They say that while The Velvet Underground‘s 1967 debut album The Velvet Underground and Nico only sold 30 000 copies, every single person who bought it went out and started a band.
Okay, so I didn’t start a band. But I did become a ‘music person’. I met other ‘music people’ – they were in bands, they knew about bands. Soon, I did too.
I learnt a lot from The Velvet Underground.
I was around 14 years old when I first heard The Velvet Underground and Nico. I don’t know who told me about the album, I don’t know how I found out who these guys were. I do remember going out to buy the CD, though. It was $10 from Dirt Cheap CDs on Bondi Beach. It had that iconic Andy Warhol banana on the cover (and all the history that came with their relationship with that famed art community). Well over a decade later, it still, and always will be, one of my all time favourite albums. This week marks the anniversary of Lou Reed’s passing in 2013, so it felt like the opportune moment to reflect on one of the most beautiful, strange and intriguing albums of the 1960s.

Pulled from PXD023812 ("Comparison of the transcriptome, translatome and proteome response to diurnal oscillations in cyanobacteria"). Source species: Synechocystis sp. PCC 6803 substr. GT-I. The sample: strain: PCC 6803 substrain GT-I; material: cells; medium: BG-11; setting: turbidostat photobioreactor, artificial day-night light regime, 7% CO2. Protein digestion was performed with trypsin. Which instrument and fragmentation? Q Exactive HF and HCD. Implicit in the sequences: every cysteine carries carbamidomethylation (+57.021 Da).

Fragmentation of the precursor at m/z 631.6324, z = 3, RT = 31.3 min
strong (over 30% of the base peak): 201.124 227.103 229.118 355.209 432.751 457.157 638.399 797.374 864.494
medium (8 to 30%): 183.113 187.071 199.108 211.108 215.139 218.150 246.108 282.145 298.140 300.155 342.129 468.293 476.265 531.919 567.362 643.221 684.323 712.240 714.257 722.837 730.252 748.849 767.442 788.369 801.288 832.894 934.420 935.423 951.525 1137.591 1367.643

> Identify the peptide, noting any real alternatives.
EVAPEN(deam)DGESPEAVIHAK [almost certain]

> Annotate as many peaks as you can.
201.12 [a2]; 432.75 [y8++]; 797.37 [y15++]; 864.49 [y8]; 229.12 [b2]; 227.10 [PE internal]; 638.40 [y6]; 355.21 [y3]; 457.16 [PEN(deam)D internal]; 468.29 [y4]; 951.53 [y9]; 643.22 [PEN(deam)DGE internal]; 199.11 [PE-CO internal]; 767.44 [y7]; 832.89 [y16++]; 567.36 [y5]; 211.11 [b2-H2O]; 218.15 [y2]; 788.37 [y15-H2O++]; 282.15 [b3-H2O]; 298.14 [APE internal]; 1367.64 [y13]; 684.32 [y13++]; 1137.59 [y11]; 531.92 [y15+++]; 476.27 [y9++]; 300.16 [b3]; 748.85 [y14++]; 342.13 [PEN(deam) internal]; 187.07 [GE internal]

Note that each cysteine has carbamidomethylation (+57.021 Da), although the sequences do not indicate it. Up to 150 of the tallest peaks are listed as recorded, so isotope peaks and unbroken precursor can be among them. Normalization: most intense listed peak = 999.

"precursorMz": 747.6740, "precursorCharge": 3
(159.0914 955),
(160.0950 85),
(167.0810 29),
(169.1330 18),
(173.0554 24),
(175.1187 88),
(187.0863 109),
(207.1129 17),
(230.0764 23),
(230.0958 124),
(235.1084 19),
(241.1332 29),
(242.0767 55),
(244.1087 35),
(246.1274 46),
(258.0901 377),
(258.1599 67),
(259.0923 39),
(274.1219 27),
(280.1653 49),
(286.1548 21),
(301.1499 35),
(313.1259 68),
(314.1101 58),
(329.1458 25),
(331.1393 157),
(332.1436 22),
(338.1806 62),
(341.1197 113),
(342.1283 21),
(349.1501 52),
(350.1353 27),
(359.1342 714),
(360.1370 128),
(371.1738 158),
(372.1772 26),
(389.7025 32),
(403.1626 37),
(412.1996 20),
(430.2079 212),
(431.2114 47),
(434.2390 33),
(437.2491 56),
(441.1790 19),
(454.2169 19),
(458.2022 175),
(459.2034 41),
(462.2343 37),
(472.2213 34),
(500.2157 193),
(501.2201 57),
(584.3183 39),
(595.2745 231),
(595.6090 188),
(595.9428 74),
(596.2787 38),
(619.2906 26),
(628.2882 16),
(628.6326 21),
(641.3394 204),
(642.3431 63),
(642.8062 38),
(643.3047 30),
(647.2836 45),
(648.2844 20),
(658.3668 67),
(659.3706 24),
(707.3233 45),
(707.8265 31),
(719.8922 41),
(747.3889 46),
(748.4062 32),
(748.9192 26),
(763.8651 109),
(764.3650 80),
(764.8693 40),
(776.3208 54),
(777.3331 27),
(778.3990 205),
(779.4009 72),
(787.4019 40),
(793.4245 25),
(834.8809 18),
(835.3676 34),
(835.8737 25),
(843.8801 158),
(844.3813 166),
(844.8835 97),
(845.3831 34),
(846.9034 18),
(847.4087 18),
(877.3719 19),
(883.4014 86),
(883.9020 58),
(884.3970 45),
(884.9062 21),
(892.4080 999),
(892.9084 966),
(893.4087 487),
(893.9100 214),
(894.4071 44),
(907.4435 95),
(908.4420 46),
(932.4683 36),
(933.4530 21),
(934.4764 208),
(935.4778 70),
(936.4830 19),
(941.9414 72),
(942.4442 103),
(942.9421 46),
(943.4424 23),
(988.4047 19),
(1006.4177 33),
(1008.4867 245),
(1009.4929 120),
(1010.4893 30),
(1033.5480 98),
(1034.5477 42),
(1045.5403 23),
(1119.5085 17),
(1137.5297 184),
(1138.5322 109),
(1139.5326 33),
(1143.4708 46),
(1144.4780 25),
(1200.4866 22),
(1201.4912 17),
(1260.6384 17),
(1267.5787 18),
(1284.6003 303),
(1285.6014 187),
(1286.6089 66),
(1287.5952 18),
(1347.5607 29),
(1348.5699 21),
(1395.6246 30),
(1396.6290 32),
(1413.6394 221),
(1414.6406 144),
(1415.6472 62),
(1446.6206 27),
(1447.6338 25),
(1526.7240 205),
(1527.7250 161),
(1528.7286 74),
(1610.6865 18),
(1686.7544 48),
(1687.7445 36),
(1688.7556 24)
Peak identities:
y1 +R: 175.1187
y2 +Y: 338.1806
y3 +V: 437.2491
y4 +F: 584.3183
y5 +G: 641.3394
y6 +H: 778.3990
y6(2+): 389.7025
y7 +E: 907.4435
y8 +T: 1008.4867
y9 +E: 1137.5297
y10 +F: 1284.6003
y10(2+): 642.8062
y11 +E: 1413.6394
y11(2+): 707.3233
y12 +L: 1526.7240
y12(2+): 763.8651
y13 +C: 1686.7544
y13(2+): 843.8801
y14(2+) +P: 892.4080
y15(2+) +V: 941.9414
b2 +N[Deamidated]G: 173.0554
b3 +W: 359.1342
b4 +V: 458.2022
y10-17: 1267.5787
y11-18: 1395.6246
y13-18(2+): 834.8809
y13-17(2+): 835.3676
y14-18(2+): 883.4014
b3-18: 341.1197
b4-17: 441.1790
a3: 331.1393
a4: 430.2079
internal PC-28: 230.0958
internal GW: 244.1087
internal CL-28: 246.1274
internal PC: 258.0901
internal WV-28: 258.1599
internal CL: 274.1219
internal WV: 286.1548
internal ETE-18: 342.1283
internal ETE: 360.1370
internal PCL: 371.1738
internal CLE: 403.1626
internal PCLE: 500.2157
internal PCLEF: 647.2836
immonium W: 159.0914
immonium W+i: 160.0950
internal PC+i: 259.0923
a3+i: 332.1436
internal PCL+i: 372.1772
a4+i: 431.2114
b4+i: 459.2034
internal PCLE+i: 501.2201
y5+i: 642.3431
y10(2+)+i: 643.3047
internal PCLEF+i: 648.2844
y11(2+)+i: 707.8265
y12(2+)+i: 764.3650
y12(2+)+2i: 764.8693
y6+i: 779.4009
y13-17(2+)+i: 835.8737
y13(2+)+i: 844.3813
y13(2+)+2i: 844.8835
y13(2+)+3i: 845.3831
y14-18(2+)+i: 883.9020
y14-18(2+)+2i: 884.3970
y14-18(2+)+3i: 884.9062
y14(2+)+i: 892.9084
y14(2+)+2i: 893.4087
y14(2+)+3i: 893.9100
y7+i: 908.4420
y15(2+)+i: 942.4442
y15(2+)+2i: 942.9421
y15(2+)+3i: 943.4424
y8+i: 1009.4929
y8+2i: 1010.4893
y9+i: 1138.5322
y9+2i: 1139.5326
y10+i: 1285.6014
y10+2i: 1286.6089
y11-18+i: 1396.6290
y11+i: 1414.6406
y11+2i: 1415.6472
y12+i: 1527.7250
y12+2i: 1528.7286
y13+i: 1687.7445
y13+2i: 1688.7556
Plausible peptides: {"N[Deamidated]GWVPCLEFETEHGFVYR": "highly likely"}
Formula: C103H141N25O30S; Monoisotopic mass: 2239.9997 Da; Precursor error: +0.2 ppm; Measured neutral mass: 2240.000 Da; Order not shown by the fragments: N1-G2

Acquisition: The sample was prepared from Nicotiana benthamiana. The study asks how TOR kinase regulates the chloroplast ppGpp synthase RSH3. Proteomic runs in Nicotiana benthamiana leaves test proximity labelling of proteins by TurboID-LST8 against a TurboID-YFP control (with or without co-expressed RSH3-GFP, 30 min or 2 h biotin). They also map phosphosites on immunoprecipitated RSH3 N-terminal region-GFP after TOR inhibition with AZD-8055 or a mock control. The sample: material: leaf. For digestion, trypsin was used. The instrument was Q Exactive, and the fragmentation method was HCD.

Without doubt, I was too young to fully understand this album when I first heard it. It made no secret of its central themes: sex and drugs. Of course, tracks like Heroin and Femme Fatale made their intentions clear from the very top, but it wasn’t until I was a little older that everything else unfolded before me.
Because of that, absorbing all I could from this record took a long time. Call it a sustained release. It was almost as if every year that I grew older, the album peeled back another layer, letting me in, letting me learn.
The first layer was the most obvious – the music. Gentle at times, jarring at others, I learnt so much about music, about melodies, about lyricism. This was some of the first 1960s music I’d ever heard outside of early Beatles-type stuff, and boy was I in for a treat.